It was our third day of touring Utah’s Mighty 5® and we were in store for many surprises as we made our way to Capitol Reef National Park. On our first day, we explored the vistas of Canyonlands National Park and on the second we visited the impressive formations of Arches National Park.

On our guided van trip out of Salt Lake City with Southwest Adventure Tours, we explored five breathtaking national parks: Canyonlands, Arches, Capitol Reef, Bryce Canyon, and Zion. But sometimes it was the stops on the way that created some wow moments.

On the Way to Capitol Reef National Park

We were expecting a warm day as we packed up and left Moab. Our first stop was just outside town along the beautiful Colorado River.

Capitol Reef National Park

Colorado River outside of Moab. Photo by Elizabeth R Rose

We drove down Utah Scenic Highway 279 (Potash Road) and encountered massive cliffs with a long, petroglyph-filled section. The panel extends on the cliffs along the road for about 125 feet. There are human-like images and horned figures holding shields and abstract images, as well as a wide variety of drawings.

Further up the road is a panel on the cliff where you can see three-toed dinosaur footprints. This is just one area around Moab where you can see rock art. But not even the experts can give a good interpretation of the stories told there.

Capitol Reef National Park

Photographing the petroglyphs on the canyon wall. Photo by Elizabeth R Rose

Goblin Valley State Park Will Wow You

We drove down back roads with open pastureland, stopping to let cattle cross. We saw pronghorn antelope grazing in the high desert. Several times we saw cowboys on horseback herding cattle and fixing fences providing us with a real western experience.

Capitol Reef National Park

Open grazing means watch out for cattle on the roadway! Photo by Elizabeth R Rose

Our next stop was a real surprise. Dennis, our guide, knew we would love Goblin Valley State Park. As we turned a corner, we came upon some human-like sandstone columns before passing through the gate of the State Park.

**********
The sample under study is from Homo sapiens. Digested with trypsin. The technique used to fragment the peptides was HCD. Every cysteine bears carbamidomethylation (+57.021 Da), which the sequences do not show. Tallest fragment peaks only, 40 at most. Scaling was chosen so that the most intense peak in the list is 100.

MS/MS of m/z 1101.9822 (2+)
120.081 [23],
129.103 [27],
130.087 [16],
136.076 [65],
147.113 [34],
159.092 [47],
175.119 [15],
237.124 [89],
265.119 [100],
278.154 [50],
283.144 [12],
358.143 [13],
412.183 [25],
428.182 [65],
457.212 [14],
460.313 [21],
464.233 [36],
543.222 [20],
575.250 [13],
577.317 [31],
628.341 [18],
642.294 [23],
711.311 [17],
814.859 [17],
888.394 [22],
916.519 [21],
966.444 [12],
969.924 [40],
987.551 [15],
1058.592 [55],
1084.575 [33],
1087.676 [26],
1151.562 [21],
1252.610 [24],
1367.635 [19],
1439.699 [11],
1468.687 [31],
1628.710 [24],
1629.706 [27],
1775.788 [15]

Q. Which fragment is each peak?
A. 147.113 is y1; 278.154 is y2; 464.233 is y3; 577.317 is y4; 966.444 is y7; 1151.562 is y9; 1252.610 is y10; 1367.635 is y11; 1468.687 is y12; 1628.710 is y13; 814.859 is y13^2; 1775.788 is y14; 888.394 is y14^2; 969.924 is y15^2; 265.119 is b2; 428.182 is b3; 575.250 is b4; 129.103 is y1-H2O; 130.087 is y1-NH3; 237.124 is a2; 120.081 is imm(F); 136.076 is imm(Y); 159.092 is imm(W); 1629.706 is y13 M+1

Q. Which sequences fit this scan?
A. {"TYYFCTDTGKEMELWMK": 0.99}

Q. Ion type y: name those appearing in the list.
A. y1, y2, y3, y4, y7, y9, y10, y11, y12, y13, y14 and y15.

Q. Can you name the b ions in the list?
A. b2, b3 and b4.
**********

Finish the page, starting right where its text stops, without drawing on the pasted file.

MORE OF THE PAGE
Capitol Reef National Park

These goblin-like figures welcomed us to Goblin Valley State Park. Photo by Elizabeth R Rose

The landscape, covered with sandstone goblins and mushroom-like formations, is often compared to Mars. Movies have been made there. Cowboys, searching for wandering cattle, were the first to come upon this magical place where soft sandstone has eroded into interesting shapes. In some spots, the rock formations are close together and produce a maze-like playground ideal for family explorations.

Capitol Reef National Park

You can play among the goblin formations. Photo by Elizabeth R Rose

We stopped at a shaded overlook and walked down into the valley of formations. Children climbed on them, something most parks won’t allow. I have to admit, being so close to and on top of the formations was fun! I was wowed by the experience of being overshadowed by the building-sized sandstone formations and lost track of my traveling companions as I wandered and photographed.

Capitol Reef National Park

It was fun wandering through these huge sandstone formations. Photo by Elizabeth R Rose

Mining History

And then, it was off to lunch in yet another interesting place. Dennis, our guide, had been telling us about the mining history of the areas where we toured. The little campground at South Temple Wash with a view of Temple Mountain was a place he knew well. In fact, he had a mining claim in the area. We enjoyed a picnic lunch from Sweet Cravings in Moab and walked down the wash to explore a cabin with quite a history.

Capitol Reef National Park

Uranium was mined in the Temple Mountain area. Photo by Elizabeth R Rose

The quaint stone cabin, we were told, was where Madame Curie, who discovered radium, had once stayed. Madame Marie Curie had isolated radium from uranium ore, and she and her husband Pierre conducted research on what was known at the time as “The Wonder Element.”

Capitol Reef National Park

Our knowledgeable guide, Dennis Bailey, gave us a history of the area. Photo by Elizabeth R Rose

After lunch, it was off to Capitol Reef National Park and overnight at Torrey, Utah. The questions in my mind were, why “Capitol” and why “Reef?”

Capitol Reef National Park

On the way, we stopped at this store, built into a cave. They had some good souvenirs and area books. Photo by Elizabeth R Rose

About Capitol Reef National Park

Capitol Reef National Park is one of the hidden gems of Central Utah. It is filled with cliffs, canyons, domes, bridges, petrified wood, geodes, and even fruit orchards. The park is one of the least visited in the U.S.

All of this is tucked into the middle of what they call the Waterfold Pocket, a 100-mile geologic monocline (one-sided fold) slowly being exposed by erosion. Capitol Reef offers visitors the opportunity to experience over 15 unique rock layers all within a small area. Throughout our trip, we learned about the layered earth and the ages associated with each layer. You can’t visit the Mighty 5 without learning about and being impressed by the area's geology.

Capitol Reef National Park

The parks had informational plaques to help us understand the layered landscapes we visited. Photo by Elizabeth R Rose